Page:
The concept of student voice is especially applicable to my own personal practice as an early childhood educator when put in juxtaposition with the concept of the strong image of the child, which is a highlight of the Reggio Emilia approach. Carlina Rinaldi (2001), author and champion of the Reggio Emilia approach, begins a chapter on the image of the child like this, “The implementation of policies and practices in early childhood education is inexorably linked to the pedagogical question of what the society expects from the children.” (p.49) The Reggio Emilia approach takes a bigger picture of what outcomes they want for children, and they build systemic policies and practices to reinforce those beliefs. Loris Malaguzzi (1994), who provided the inspiration behind the Reggio Emilia approach, articulates this strong image of children to be much bigger than simply giving students a voice, but rather it incorporates all aspects of children’s doing and sense of self:
“Children have the right to imagine. We need to give them full rights of citizenship in life and in society. It’s necessary that we believe that the child is very intelligent, that the child is strong and beautiful and has very ambitious desires and requests. This is the image of the child that we need to hold.
Those who have the image of the child as fragile, incomplete, weak, made of glass gain something from this belief only for themselves. We don’t need that as an image of children.
Instead of always giving children protection, we need to give them the recognition of their rights and of their strengths.” (p. 5)
Student voice, then, holds the same intentions as the strong image of the child. It is differentiated qualitatively in approach and pedagogical practice, but can be utilized in combination to give children a meaningful role in schools.
The stark contrast between this concept of strong image of child and student voice is that Malaguzzi and Rinaldi are talking about young learners. I did not encounter a single study on student voice being applied to early childhood education. Adults tend to do much for the child out of care and protection. This is a dangerous perspective. As Malaguzzi (1994) says, “Overactivity on the part of the adult is a risk factor. The adult does too much because he cares about the child; but this creates a passive role for the child in her own learning” (p. 3). It will then be my own cause and mission to combine the concept of student voice and the strong image of the child in a true and respectful approach. I cannot speak or do for a child without taking away their voice. If it is my personal belief and philosophy that part of the aim of education is to build responsible and engaged citizens of the world, then I must connect student voice into the strong image of the child in my practice.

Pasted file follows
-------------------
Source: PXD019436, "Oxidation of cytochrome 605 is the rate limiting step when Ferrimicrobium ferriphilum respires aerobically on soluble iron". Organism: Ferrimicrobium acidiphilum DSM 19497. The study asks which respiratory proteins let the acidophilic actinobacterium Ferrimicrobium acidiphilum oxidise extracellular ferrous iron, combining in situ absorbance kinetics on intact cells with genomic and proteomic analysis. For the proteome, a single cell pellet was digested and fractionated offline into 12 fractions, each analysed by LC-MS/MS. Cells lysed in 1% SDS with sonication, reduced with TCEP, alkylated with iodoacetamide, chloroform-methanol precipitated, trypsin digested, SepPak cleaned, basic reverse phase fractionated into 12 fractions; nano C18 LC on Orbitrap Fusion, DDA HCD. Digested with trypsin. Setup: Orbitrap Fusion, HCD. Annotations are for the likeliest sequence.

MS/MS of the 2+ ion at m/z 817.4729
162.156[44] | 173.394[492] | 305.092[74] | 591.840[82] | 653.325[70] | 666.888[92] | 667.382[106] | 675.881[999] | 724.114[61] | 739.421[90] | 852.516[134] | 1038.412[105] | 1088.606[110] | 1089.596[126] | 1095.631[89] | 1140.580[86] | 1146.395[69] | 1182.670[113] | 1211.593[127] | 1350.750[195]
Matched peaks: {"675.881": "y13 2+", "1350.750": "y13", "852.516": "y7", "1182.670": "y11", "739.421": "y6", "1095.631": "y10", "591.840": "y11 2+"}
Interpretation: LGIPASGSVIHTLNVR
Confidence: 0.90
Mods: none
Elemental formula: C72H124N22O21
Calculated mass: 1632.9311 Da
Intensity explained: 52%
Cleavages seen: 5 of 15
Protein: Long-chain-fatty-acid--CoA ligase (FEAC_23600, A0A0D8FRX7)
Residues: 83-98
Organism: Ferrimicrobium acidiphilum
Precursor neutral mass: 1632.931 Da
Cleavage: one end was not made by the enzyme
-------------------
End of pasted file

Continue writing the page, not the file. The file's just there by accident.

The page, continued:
Fielding, M., (2004). ‘New wave’ student voice and the renewal of civic society. London Review of Education, 2(3), 197-217.
Fielding, M., (2007). Jean Rudduck (1937-2007) ‘Carving a new order of experience’: a preliminary appreciation of the work of Jean Rudduck in the field of student voice. Educational Action Research, 15(3), 323-326.
Malaguzzi, L., (1994). Your image of the child: where teaching begins. Retrieved from http://www.reggioalliance.org/downloads/malaguzzi:ccie:1994.pdf
Mitra, D.L., (2001). Opening the floodgates: giving students a voice in school reform. FORUM, 43(2), 91-94.
Mitra, D. L., (2003). Student voice in school reform: Reframing student-teacher relationships. McGill Journal of Education, 38(2), 289-304.
Mitra, D.L., (2004). The significance of students: can increasing “student voice” in schools lead to gains in youth development?. Teachers College Record, 106(4), 651-688.
Morgan, W., & Streb, M., (2001). Building citizenship: how student voice in service-learning develops civic values. Social Science Quarterly, 82(1), 154-169.
Rinaldi, C., (2001). Reggio Emilia: the image of the child and the child’s environment as fundamental principle. In L. Gandini & C.P. Edwards (Eds.), Bambini: The Italian Approach to Infant/Toddler Care (pp. 49-54). New York, NY: Teachers College Press.
There is the impression that teaching looks a certain way. That a student is made ready to learn, and that a teacher delivers knowledge to children. Through practice and repetition, a child can know a great many things.